Learn about our current research projects at the Wellbeing Clinic for Older Adults and get involved.
The clinic conducts research on various topics related to mental health and older adults. Our research is supported by industry contracts, government grants, scholarships and philanthropy funding.
Breaking Down Barriers
Exploring beliefs and help seeking in older adults
It is common for older adults to experience depression and anxiety symptoms as life circumstances change with age. Many of us face barriers in receiving suitable mental health support. We want to hear about your experiences.
Our researchers are interested to find out what factors impact on your willingness to seek support and whether certain beliefs might encourage or discourage you from seeking help.
We invite individuals who are at least 60 years old and living in the community (not residential care) in Australia to complete our online survey.
After completing the survey, you may be invited to an interview to further explore your beliefs about mental health issues and the barriers you face when seeking support. You can choose to accept or reject the invitation.
Elders AT Ease program (ELATE)
Delivering a blue print for mental health services in residential aged care
By 2031, 25 per cent of Australians will be aged 65 or older. Mental health conditions, such as depression and anxiety disorders, are prevalent in this age group, particularly for those living in residential aged care settings.
We are not prepared for addressing the high prevalence of mental health conditions amongst those living in residential aged care.
Currently, there are inadequate systems for identifying, assessing and treating residents living with poor mental health conditions. There are very few psychologists, social workers and counsellors who are trained to deliver specialist mental health treatments to this population of our elders.
The ELATE program examines the effectiveness of cognitive behavioural therapy (CBT) and reminiscence techniques for reducing depression, anxiety and suicide ideation in residential aged care settings. Funded by the National Medical and Research Council, this study involves more than 50 residential aged care facilities in Victoria.
The program involves a systemic treatment approach involving residents, their family members and facility staff. Postgraduate students provide one to one psychological services to residents. In addition, family members and facility staff are upskilled and supported to better identify and manage depression and anxiety symptoms in residents.
The study provides an immediate accessible service to residents. It addresses the need to improve the training of aged care staff in recognising and responding to mental health care needs of the resident. It also addresses the need to involve families in meaningful ways to assist their relatives living in residential care.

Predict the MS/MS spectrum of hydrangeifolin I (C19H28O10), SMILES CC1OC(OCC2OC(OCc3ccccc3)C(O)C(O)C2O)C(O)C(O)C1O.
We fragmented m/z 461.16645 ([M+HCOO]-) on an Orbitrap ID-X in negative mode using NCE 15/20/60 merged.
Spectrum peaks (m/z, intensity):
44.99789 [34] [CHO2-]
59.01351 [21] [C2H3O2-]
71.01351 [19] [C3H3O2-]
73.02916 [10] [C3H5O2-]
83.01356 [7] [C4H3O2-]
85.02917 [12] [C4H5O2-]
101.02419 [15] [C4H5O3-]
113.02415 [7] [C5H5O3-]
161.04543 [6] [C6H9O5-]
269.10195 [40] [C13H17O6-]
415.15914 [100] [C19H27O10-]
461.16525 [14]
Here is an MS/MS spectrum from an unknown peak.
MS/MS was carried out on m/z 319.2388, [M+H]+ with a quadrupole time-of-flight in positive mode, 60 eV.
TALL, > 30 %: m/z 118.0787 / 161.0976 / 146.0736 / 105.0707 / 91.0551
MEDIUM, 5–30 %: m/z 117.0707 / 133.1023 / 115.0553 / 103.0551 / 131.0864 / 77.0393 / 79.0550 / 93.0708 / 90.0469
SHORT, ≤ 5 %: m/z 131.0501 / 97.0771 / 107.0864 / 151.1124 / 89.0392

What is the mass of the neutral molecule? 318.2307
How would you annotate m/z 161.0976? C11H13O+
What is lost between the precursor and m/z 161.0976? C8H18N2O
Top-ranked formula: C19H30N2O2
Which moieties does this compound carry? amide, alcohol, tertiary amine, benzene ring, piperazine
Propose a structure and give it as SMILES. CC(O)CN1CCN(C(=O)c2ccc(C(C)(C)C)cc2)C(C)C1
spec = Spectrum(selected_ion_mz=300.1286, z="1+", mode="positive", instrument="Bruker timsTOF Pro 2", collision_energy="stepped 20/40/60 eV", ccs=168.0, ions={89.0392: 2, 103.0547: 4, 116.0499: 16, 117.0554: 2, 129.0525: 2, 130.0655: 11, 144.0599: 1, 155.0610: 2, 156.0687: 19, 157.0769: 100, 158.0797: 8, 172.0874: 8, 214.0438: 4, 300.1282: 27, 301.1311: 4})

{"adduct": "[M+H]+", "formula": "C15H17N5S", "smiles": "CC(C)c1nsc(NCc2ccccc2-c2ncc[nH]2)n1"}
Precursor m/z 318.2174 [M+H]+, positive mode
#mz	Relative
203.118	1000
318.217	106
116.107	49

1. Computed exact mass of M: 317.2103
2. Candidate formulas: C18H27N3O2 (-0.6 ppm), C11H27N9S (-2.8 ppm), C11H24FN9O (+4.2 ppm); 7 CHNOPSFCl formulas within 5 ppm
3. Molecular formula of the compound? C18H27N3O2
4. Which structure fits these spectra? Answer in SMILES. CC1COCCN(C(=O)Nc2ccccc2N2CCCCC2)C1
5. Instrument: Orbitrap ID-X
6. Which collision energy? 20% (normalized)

This study will help us understand the health, personal and economic outcomes of CBT and reminiscence therapy for our elders living in residential aged care settings, and will provide a blueprint for a mental health service delivery within such settings.
- Professor Sunil Bhar, Swinburne University of Technology
- Doctor Tanya Davison, Swinburne University of Technology
- Professor Penelope Schofield, Swinburne University of Technology
- Doctor Stephen Quinn, Swinburne University of Technology
- Professor Julie Ratcliffe, Flinders University
- Dr Joanna Waloszek, Research Fellow PhD, Research Project Manager (on maternity leave)
- Ms Sofie Dunkerley, Project Manager
- Rebecca Collins, Coordinator, External Relations
- Mark Silver, Social Worker, Treatment Coordinator (Counselling services)
- Deborah Koder, Clinical Psychologist, Clinical Research Supervisor
- Jenny Linossier, Treatment Coordinator (Staff and family services)
If you have any questions, please contact our team at ElateProgram@swinburne.edu.au
If you would like to complete a supervised student placement with us on this project, please contact Mark Silver at email@example.com.
Ageism has been associated with negative physical and psychological consequences for older adults, including the lack of acceptance of physical appearance. Research focusing on the association between ageism and body image within older adults has been limited.
The aim of the current study was to expand the current literature focusing on body image within older adults, specifically to understand how older adults’ subjective ageism impacts their body image. An online survey was conducted with a sample of 55 older adults responding to a series of questionnaires, including BAS-2, BAPQ and the health-related changes questionnaire.
A correlation analysis found that higher subjective ageism was associated with lower body appreciation. The findings from a hierarchical regression analysis found that poor physical health was the strongest predictor for low body image within older adults, and that subjective ageism does not significantly explain any variance in body image for older adults when physical health is included.
The findings highlight that more research is needed to understand the relationship between subjective ageism and body image within older adults, particularly the potential effects that physical health may have on the body image of older adults.
Get in contact
For research-related enquiries, please contact Professor Sunil Bhar on +61 3 9214 8371 or at firstname.lastname@example.org.